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Scene: centre front of a large space, close to the audience (almost intimate) a woman stands in a silk flowery house-coat flanked on either side by two television monitors. An arc of chairs acts as an enclosing back border. Located on some of the chairs are props—a packet of cigarettes, matches, glasses, and a very large bottle of half-drunk alcohol.
The woman begins to sing, impassioned:
Crazy, I'm crazy tor feeling so lonely
Crazy tor feeling so blue
I knew you'd love me as long as you wanted
and then someday leave me tor somebody new
(Crazy by Willie Nelson, popularised by Palsy Cline)
and the monitors light up, bursting in to begin the second layer of narrative, like a verse (or a chorus).
The image on the twin screens shows the same woman (Andringa) drinking at a bar, wearing a fabulous leopard skin coat and matching pillbox hat ensemble, as the voice-over begins.
And yes, that voice (over) tells a tale of tragic love. It's almost a lament. Then the story unfolds in such a manner as to undermine itself and its passion, gathering audience sympathy only to sabotage it with parody, yet finishing (it could be said) with a happy ending. It's a melodrama with a twist.
Michelle Andringa, performing the character of the woman live as well as pre-taped, is a compelling and intelligent performer. She is also very funny.
A curious background in fine art, dance, theatre and singing in bands has led Andringa to approach performance art as 'entertainment': an approach based on the logic that 'performers can't bore audiences any more'. The 'performance art' mode allows her freedom to link her interests in song, choreography, video, as well as incorporating mis en scene and visual 'installation' elements.
Andringa uses technology efficiently. She refers to it as personal technology, signifying an unwillingness to become entrapped by it, but rather using it for a greater mobility. This idea sets a practical basis to something Andringa rather enigmatically refers to as Motion in Time Theory.
Three Episodes was originally commissioned for the 1989 Australian Video Festival called Passages in Identity. It was performed then with a structure similar to that used in Melbourne—Crazy was sung by Andringa which helped set up narrative cohesion with the video. The use the voice singing 'from the heart' represented some notion of 'emotional truth'.
In these performances, when the video was 'on', it was projected onto a large screen, and thus became the set with Andringa seated off to the side under dimmed lights. She sang in the video breaks. When the work was performed last year at Ave Festival at Arnhem, members of the European audience commented to her that they found the piece 'tragic'.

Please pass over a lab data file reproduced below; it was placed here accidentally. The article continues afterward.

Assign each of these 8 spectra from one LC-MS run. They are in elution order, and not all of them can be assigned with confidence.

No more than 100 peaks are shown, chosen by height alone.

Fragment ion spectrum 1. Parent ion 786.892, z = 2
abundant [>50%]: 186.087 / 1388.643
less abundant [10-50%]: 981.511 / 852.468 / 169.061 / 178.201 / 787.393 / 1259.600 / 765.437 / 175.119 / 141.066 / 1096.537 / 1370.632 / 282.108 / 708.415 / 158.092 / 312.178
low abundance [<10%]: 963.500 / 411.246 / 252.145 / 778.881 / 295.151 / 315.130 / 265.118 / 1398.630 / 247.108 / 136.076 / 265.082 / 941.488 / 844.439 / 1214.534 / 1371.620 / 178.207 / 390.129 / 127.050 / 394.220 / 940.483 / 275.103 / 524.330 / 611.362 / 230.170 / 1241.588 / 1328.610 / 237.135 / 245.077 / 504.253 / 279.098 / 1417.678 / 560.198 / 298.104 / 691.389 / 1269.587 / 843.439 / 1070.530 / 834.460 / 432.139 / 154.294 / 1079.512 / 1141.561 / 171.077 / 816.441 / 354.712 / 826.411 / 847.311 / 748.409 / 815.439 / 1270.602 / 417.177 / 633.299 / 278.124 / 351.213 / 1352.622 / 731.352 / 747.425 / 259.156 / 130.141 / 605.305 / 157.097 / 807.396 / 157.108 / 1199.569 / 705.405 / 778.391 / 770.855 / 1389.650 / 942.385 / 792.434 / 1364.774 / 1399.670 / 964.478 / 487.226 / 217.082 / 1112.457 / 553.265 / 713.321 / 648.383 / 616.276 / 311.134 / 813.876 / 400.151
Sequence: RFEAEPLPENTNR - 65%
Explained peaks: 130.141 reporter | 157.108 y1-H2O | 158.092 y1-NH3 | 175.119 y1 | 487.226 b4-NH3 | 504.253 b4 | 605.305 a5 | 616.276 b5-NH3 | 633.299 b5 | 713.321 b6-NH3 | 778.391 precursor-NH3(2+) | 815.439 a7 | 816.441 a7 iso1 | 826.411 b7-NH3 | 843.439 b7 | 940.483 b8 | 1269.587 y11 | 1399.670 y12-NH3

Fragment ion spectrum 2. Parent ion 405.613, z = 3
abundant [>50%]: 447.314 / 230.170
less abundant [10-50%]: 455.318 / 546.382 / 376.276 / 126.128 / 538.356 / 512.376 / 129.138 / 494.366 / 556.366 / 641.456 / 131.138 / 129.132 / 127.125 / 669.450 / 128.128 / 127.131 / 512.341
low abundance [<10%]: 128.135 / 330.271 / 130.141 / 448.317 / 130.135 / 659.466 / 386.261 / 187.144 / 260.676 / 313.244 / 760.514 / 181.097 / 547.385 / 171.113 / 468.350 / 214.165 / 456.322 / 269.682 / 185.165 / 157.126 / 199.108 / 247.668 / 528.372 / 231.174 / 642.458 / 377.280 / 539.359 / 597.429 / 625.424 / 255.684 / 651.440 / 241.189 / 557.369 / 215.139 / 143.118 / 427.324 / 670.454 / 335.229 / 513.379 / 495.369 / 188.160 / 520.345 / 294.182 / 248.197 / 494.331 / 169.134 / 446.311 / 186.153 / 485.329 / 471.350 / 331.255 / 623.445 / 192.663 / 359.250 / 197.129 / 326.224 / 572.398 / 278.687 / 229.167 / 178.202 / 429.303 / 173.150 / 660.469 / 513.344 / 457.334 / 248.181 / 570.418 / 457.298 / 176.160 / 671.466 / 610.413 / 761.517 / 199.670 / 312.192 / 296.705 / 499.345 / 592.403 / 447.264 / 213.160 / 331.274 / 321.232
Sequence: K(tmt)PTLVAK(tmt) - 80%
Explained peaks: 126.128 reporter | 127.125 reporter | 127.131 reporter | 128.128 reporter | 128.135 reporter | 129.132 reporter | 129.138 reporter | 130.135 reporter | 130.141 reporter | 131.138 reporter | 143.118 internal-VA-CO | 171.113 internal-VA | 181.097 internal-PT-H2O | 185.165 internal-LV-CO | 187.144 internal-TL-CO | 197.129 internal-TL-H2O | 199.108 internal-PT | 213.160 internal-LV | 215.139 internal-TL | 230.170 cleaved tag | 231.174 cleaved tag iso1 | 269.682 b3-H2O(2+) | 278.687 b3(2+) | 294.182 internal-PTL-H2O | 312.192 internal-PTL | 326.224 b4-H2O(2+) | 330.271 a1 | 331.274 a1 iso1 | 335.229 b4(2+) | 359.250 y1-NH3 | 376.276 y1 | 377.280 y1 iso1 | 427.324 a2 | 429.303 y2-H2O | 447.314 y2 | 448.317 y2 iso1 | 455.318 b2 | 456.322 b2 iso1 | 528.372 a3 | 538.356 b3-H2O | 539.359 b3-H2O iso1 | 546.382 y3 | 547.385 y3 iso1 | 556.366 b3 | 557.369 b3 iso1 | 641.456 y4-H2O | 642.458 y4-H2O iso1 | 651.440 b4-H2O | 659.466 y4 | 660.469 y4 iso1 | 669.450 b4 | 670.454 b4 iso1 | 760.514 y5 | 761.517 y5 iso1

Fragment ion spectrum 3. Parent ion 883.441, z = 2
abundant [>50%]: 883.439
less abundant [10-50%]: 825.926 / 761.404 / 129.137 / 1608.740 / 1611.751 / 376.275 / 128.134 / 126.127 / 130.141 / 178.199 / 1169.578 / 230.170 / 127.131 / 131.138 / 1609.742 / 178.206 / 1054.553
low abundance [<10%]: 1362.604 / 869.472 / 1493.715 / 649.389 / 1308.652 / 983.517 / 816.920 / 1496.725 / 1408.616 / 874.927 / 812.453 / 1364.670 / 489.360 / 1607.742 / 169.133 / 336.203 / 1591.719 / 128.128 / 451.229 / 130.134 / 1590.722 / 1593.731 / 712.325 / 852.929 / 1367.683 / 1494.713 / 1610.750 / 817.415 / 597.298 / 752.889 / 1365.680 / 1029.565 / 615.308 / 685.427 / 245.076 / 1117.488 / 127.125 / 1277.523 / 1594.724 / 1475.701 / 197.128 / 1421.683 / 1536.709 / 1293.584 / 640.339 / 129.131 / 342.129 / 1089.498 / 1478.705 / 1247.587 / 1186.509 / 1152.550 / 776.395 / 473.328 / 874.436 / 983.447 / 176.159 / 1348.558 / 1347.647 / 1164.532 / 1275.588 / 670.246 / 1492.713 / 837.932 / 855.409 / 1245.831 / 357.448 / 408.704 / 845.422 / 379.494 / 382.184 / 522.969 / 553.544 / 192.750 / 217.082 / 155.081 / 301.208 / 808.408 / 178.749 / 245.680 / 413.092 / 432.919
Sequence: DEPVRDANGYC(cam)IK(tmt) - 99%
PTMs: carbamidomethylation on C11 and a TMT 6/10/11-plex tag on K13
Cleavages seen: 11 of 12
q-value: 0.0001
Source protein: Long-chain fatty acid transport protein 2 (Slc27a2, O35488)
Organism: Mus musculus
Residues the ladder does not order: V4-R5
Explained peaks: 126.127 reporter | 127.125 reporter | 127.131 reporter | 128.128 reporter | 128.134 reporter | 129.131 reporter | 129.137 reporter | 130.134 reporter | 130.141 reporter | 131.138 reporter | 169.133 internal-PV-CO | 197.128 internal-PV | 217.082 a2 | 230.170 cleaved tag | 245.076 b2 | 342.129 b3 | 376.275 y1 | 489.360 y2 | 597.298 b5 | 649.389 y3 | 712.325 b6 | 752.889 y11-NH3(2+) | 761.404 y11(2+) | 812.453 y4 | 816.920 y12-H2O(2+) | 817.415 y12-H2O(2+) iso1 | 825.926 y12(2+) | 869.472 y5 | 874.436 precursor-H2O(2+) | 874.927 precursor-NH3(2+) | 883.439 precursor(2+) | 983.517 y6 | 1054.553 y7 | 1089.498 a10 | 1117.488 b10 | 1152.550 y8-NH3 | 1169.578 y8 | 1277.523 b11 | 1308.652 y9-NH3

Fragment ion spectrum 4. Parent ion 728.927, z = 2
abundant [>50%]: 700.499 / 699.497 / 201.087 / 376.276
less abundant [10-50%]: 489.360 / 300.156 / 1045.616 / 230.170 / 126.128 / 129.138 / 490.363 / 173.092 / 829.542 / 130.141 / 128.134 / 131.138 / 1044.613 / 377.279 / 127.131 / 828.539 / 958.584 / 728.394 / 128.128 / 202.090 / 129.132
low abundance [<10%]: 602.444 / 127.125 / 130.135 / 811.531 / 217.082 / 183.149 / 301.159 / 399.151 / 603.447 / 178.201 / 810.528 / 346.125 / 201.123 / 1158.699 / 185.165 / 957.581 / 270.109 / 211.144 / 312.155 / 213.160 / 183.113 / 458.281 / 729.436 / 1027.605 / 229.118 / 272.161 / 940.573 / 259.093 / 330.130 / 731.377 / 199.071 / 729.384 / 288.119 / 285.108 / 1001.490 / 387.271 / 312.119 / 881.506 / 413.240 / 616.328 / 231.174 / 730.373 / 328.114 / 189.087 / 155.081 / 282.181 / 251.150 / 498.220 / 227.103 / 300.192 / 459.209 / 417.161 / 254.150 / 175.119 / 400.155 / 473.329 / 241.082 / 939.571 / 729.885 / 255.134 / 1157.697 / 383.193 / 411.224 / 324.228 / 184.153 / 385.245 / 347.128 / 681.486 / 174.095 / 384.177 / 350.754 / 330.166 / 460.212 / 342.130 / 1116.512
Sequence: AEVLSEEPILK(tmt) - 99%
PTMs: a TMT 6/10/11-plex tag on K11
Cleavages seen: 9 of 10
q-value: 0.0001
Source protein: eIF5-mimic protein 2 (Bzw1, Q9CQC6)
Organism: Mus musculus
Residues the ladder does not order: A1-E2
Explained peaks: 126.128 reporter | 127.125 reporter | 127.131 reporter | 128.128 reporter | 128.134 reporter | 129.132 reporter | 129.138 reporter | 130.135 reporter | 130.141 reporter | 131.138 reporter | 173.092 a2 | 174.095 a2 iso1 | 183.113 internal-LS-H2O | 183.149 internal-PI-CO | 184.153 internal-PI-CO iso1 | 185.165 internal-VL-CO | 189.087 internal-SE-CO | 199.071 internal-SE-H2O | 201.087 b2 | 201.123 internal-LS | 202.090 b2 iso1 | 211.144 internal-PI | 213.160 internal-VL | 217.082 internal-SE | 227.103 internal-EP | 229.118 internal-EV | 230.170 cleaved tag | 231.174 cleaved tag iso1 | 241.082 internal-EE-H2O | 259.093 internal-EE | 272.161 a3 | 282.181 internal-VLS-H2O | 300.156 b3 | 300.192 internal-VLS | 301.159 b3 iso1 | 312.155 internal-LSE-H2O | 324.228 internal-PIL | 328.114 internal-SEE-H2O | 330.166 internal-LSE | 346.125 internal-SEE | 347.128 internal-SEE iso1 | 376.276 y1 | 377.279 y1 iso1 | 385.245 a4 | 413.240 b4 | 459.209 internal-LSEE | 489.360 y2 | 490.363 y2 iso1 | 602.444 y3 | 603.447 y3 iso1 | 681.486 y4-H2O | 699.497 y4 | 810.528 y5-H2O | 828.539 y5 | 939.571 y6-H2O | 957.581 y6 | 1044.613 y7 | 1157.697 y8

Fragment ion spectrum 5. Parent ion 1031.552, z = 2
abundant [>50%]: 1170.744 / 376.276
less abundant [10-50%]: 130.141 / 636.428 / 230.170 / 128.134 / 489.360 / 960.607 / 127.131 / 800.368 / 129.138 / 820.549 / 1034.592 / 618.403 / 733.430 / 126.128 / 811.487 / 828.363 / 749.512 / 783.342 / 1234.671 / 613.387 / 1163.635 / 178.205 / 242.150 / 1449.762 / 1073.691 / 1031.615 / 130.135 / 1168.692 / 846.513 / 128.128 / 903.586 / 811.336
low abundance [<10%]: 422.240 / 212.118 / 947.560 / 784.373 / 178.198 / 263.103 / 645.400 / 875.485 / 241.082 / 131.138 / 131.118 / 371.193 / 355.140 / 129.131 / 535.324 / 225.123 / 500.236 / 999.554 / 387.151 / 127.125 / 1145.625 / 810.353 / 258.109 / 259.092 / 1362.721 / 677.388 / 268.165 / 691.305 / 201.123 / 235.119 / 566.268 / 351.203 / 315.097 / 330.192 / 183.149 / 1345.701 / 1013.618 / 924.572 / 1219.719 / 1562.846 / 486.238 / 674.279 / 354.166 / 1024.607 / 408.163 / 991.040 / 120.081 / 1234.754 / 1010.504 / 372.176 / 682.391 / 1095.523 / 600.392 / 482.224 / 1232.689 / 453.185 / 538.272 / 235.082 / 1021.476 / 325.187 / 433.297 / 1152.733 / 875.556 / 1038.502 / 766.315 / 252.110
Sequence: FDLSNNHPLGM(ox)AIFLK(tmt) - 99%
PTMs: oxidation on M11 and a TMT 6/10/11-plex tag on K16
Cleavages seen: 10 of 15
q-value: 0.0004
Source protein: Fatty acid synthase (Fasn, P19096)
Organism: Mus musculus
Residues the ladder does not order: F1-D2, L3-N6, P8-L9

However, performing at Image 90, she adopted a different strategy, acting out 'live' the woman character as the story was told by the disembodied, yet authoritative, voice-over.
Another version of the story was presented simultaneously by the video image character who basically remained silent and seated at the bar throughout the show-maintaining a reasonable degree of decorum (though downing a reasonable degree of whisky) as the tale of her affair unfolded.
However, the 'live' Andringa went out of her way to increase the comic and underlying hysteria/panic of the story, by performing the actions true to a frantic boozehound, or lighting match after match in a frenzied attempt to get a cigarette going.
This 'performance' added another dimension to the piece in that the voice-over, telling a story in retrospect, maintained an almost deadpan sobriety and calm, whereas the live action gave an indication as to how the character coped with events.
All is not a tale of woe. The character gets her revenge, as the pivotal point of the narrative is passed. Her lover, who is travelling in Europe, writes to tell her that he's fallen in love with someone else. Initially she is shattered, but then resolves to shoot him upon his return ...
For this sequence, we see the video character at the airport performing the shotgun action as the live Andringa changes into the black attire of a rather sophisticated widow, then a trench coat, and as she begins to sing Just a closer walk with Thee the monitors come up with roses. The woman, swelled with the kind of quiet glory which follows acts of retribution, leaves the stage, leaving the monitors to their own devices. They begin to play scenes from Hitchcock's Marnie, showing Tippy Hedrun as Marnie effectively changing her identity as she scoots from one crime to another.
The quoting of Marnie is interesting in that the character Marnie is compelled to commit crime out of the guilt arising from a childhood incident, which in the film ends up being a phurfie. Marnie is and remains a desperate character.
In contrast, Andringa's character has committed a justifiable crime (within the context of melodrama!) and doesn't run away, but rather walks off confidently into whatever sunset there is to be found.
Three Episodes is essentially about the way we tell stories. It uses technology to advantage, especially in terms of temporal/narrative perspective. It works across many genres—film noir, trash films, novels, melodrama and contemporary soap.
In the space of around twelve minutes the piece succinctly and effectively plays with the truth, leaving its audience amused and refreshed.